Provider sharing of non-traditional information that comes from outside the EHR could be more problematic. So-called “commercially available information,” not protected by HIPAA, is being used to generate inferences about health improvement interventions. Individually identified data can include shopping habits, online searches, living arrangements and many other variables analyzed by proprietary AI algorithms that have undergone no public scrutiny for accuracy or bias. Since use by providers is often motivated by value-based payment incentives, voluntary disclosure will distance clinicians from a questionable form of surveillance capitalism.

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XX Marks the Spot: Why Did Women Tech Experts Rule at DC Health Data Confab?


Three government experts on a health tech conference panel discuss the urgency of releasing actionable data; all are women. A more senior official, another woman, gives a TED-style talk making the same case. And a four-person, private-sector panel debates privacy and ethics; three of the four are female.

Health Datapalooza, a conference begun with government sponsorship a decade ago, proclaims its goal as “data liberación” – freeing health data from deep within federal agencies and giving it to patients and entrepreneurs. But in 2019, women’s “liberación” seems to have become an unspoken sub-theme.

Interestingly, while women’s status in tech was the focus of a plenary panel on diversity and inclusion, the panelists seemed oblivious to the robust participation of women in their own meeting.

To put some data behind my subjective impressions, I went back and examined the list of speakers, who came from a wide range of organizations and included individual patient activists. I counted 89 men and 99 women. Liberación, indeed.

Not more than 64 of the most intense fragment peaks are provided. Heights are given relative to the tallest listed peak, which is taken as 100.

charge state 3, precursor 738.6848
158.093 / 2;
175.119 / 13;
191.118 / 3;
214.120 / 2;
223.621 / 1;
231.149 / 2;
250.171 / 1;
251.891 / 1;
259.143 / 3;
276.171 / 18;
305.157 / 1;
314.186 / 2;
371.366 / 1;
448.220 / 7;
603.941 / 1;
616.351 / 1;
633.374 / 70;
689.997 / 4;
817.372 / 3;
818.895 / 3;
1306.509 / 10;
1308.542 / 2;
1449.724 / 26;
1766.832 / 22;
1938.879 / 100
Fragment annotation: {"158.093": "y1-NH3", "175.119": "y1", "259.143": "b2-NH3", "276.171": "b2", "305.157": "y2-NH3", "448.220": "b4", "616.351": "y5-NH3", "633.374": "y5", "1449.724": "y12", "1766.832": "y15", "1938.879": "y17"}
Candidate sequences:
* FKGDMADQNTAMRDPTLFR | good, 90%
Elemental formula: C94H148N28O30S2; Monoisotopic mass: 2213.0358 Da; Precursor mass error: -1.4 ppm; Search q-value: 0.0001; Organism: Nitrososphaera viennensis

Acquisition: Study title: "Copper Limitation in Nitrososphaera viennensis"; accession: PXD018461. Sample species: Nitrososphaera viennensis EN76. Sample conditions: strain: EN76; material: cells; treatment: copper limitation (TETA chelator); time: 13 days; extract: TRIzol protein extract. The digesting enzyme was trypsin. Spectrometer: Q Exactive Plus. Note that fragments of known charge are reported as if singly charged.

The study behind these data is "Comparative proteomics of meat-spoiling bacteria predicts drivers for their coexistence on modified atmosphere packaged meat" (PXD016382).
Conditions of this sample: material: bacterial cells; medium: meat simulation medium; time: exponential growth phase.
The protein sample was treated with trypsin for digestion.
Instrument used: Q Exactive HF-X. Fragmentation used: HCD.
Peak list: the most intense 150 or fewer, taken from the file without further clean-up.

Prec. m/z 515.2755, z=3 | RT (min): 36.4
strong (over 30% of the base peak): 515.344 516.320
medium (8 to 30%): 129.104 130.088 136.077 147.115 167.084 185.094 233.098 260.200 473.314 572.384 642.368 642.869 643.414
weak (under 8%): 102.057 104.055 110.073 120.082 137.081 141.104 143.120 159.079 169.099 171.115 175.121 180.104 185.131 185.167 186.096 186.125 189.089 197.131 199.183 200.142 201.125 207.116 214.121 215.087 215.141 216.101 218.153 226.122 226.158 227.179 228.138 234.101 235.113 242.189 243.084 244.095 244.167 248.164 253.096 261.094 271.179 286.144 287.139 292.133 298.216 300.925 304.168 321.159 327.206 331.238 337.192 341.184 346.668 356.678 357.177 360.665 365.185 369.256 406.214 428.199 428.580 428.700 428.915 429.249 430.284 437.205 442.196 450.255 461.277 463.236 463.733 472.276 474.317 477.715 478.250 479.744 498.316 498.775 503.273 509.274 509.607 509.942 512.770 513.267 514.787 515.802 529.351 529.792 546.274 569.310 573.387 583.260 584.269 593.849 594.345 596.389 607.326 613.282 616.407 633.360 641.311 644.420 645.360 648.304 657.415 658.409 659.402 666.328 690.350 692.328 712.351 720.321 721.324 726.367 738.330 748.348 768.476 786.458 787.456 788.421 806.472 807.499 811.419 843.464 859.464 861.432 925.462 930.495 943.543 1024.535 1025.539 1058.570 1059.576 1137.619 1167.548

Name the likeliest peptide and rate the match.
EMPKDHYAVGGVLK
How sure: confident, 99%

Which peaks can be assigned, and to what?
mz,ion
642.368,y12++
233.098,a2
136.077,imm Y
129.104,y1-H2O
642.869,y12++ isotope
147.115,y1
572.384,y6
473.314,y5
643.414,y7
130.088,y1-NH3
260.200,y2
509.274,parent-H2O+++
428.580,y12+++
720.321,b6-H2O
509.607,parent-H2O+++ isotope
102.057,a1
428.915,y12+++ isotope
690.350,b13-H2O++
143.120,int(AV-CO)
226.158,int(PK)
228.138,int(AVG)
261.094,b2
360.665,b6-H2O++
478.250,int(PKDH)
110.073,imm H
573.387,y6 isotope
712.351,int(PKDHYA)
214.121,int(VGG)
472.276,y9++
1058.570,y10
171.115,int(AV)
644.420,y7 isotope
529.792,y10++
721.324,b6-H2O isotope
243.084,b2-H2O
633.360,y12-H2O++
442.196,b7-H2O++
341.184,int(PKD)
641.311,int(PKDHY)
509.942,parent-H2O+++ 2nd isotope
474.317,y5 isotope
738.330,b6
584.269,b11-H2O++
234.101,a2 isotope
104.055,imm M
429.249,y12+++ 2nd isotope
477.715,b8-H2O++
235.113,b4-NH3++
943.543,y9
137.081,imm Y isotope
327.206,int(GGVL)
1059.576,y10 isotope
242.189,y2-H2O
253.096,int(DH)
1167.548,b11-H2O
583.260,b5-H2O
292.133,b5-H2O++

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NEJM Blasts “Crusade,” Omits that Its Former Editor Launched It

A blistering attack by the national editor of the New England Journal of Medicine against the “less is more” movement in medicine omitted that the publication’s former editor-in-chief played a foundational role in popularizing the idea of widespread medical waste.

The commentary in late December by Dr. Lisa Rosenbaum, “The Less-Is-More Crusade – Are We Overmedicalizing or Oversimplifying?” has attracted intense attention.  Rosenbaum berates a “missionary zeal” to reduce putative overtreatment that she says is putting dangerous pressure on physicians to abstain from recommending some helpful treatments. She also asserts that the research by Dartmouth investigators and others who claim 30 percent waste in U.S. health care, in which she once fervently believed, is actually based on suspect methodology.

What Rosenbaum fails to mention is that the policy consensus she seeks to puncture – that the sheer magnitude of wasted dollars in U.S. health care offers “the promise of a solution without trade-offs” – originated in the speeches, articles and editorials of the late Dr. Arnold Relman, the New England Journal’s editor from 1977 to 1991.Continue reading…

The Profitability (or Not) of Harming Patients

millenson-headshotWhen the government announced recently that a patient safety partnership with hospitals had saved 87,000 lives and nearly $20 billion over four years, there was an oblique reference to the role played by “financial incentives.”

Left unsaid was that a quiet effort has been going on for years to persuade hospitals they can make more money preventing harm than by allowing it to occur. In recent years, that’s included articles in the medical literature looking at the profitability of preventing serious bloodstream infections in critically ill infants in the neonatal intensive care unit(NICU) and in kids with leukemia.

For adults, there have been analyses of the financial impact of serious infections and surgical complications. In a presentation I heard earlier this year, a vendor mentioned the return on investment (ROI) of a technology that more rapidly detects when a post-surgical patient unexpectedly stops breathing.